Old MECA promises still unmet

June 1, 2021

Nursing safety – in everyday work and the age of COVID-19 – were scrutinised by the NZNO board as strike action rolled out across Aotearoa.

West Coast nurse Patruzka Dizon-Ferrer prepares for strike action
West Coast nurse Patruzka Dizon-Ferrer prepares for strike action

Amidst a district health board (DHB) strike in a battle over a new collective agreement, board members have warned key promises from the last settlement remain unresolved.


NZNO kaiwhakahaere Kerri Nuku said nurses accepted the 2018 offer because of its safe staffing accord. The accord was meant to ensure the implementation of care capacity demand management (CCDM, a safe staffing system). “What’s happened is it seems to now have been absorbed into ‘business-as-usual’.”


The longer the issue dragged on unresolved, the less likely there would be a commitment to make change.

NZNO was now negotiating a new agreement before the last one was fully implemented, she said. “And so we’re at the table yet again, talking about safe staffing and the same issues.”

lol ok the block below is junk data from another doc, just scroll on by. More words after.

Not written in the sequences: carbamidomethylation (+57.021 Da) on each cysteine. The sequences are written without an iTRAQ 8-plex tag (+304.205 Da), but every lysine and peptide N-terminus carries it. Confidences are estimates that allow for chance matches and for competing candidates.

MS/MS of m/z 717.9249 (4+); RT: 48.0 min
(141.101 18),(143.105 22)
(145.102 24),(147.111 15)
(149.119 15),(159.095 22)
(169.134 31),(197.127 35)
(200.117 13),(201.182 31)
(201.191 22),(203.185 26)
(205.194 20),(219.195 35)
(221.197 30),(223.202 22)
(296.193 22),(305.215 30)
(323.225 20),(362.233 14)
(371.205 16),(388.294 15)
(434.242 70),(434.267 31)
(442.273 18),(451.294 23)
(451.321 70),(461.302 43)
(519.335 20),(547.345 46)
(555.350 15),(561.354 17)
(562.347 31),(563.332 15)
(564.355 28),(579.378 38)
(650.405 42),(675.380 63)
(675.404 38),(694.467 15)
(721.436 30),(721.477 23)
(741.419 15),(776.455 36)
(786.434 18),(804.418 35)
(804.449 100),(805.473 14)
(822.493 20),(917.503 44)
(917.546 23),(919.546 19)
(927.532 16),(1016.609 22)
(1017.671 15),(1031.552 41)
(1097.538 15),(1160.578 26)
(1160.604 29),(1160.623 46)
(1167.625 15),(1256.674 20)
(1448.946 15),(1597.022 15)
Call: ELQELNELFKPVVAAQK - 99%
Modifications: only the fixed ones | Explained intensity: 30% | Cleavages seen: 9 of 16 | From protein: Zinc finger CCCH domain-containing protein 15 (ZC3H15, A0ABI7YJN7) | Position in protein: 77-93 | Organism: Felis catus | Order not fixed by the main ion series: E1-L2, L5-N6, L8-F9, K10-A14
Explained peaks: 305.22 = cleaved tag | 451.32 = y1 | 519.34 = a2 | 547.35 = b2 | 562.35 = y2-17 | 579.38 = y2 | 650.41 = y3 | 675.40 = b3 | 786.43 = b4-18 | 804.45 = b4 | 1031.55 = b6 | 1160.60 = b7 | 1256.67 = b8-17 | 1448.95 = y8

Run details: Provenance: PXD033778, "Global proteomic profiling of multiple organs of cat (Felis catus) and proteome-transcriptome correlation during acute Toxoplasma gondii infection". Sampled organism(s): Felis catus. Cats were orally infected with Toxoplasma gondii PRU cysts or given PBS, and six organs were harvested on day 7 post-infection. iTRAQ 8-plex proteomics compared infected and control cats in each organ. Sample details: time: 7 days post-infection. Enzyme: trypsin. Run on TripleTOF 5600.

Board member Simon Auty said DHB nurses were angry, “but they’re angry about more than just their pay packets”. Safe staffing was central to the latest DHB negotiations, he said.


However, Auty said multiple DHBs had failed to meet the deadline to fully implement CCDM. “We’ve still got new grads who haven’t been employed, which was also part of the accord.”

DHBs were not regularly reporting progress, and some had not even bought the software to implement it, he said.

New COVID-19 variants

West Coast nurses prepare for strike action
West Coast nurses prepare for strike action

Meanwhile, the board had discussed the Government’s response to the potential arrival of new COVID-19 variants.

Nuku said members were keen for the Office of the Auditor General to independently review Government preparedness to deal with new variants.

She said 12 per cent of the COVID-19 cases in Aotearoa were suffered by health workers.

The lack of support for nurses was another example of the Government ignoring nurses’ concerns. “It’s a criticism of the fact that nurses don’t seem to be important in the re-development and management of a crisis.”

Auty said the Ministry of Health still had the same PPE advice on its website from July 2020.

“Nurses were never brought in to the Government’s advisory group. We were never there during the response, when we were responding to our members’ inquiries.”